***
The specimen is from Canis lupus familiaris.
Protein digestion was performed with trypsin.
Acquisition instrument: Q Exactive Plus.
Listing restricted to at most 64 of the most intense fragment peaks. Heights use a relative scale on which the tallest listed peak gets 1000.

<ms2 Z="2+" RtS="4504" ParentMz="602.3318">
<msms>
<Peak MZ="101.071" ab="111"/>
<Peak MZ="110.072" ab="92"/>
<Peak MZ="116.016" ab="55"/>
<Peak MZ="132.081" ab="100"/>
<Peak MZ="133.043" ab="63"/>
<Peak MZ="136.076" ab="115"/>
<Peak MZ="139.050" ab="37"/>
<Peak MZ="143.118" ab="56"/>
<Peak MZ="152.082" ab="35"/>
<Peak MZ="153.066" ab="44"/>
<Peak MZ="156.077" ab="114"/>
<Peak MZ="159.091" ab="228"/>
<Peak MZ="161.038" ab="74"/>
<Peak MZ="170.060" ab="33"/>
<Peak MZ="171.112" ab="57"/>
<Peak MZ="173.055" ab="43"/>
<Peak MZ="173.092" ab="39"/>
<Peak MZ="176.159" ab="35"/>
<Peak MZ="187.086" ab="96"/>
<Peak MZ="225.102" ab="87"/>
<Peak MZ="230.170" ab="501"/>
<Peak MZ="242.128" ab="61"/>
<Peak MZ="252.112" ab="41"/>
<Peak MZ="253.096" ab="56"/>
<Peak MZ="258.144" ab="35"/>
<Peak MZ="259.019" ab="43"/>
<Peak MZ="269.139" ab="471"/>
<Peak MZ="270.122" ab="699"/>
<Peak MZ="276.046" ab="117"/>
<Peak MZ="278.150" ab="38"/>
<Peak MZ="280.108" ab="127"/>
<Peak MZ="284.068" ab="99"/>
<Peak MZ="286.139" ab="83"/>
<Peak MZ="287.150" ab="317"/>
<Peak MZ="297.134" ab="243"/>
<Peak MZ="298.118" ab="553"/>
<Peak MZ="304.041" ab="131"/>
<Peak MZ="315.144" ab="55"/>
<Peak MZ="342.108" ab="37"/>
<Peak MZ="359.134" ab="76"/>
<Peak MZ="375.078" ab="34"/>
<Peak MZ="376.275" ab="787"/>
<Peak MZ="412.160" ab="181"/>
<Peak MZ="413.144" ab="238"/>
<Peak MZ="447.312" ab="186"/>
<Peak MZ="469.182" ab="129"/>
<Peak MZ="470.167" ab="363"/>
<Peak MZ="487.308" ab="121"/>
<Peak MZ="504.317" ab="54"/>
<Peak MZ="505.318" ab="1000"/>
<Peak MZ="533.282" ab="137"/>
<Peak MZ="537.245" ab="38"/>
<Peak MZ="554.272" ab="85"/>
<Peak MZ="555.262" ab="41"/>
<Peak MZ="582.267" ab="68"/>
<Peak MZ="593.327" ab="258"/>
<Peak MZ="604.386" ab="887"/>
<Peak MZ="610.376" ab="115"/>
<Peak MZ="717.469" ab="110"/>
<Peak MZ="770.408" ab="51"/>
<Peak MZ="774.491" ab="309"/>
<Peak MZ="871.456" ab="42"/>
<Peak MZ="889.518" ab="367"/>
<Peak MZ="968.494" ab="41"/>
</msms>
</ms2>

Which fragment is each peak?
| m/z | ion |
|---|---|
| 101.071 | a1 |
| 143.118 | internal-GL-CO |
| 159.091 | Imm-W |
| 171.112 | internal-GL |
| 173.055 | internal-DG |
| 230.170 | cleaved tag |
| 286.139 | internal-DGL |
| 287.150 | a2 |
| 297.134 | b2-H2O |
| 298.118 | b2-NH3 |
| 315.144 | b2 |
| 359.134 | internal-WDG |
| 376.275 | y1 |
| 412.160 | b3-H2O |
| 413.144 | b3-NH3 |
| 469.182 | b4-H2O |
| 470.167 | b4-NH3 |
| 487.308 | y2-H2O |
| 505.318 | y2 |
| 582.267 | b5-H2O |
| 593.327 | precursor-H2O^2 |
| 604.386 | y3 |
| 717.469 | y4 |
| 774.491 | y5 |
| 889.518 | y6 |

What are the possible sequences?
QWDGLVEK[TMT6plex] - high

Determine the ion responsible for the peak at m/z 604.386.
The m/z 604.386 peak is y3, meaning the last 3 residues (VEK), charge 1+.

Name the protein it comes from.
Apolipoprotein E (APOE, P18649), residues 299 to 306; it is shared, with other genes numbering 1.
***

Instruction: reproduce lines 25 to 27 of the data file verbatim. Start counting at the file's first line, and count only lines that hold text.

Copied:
<Peak MZ="187.086" ab="96"/>
<Peak MZ="225.102" ab="87"/>
<Peak MZ="230.170" ab="501"/>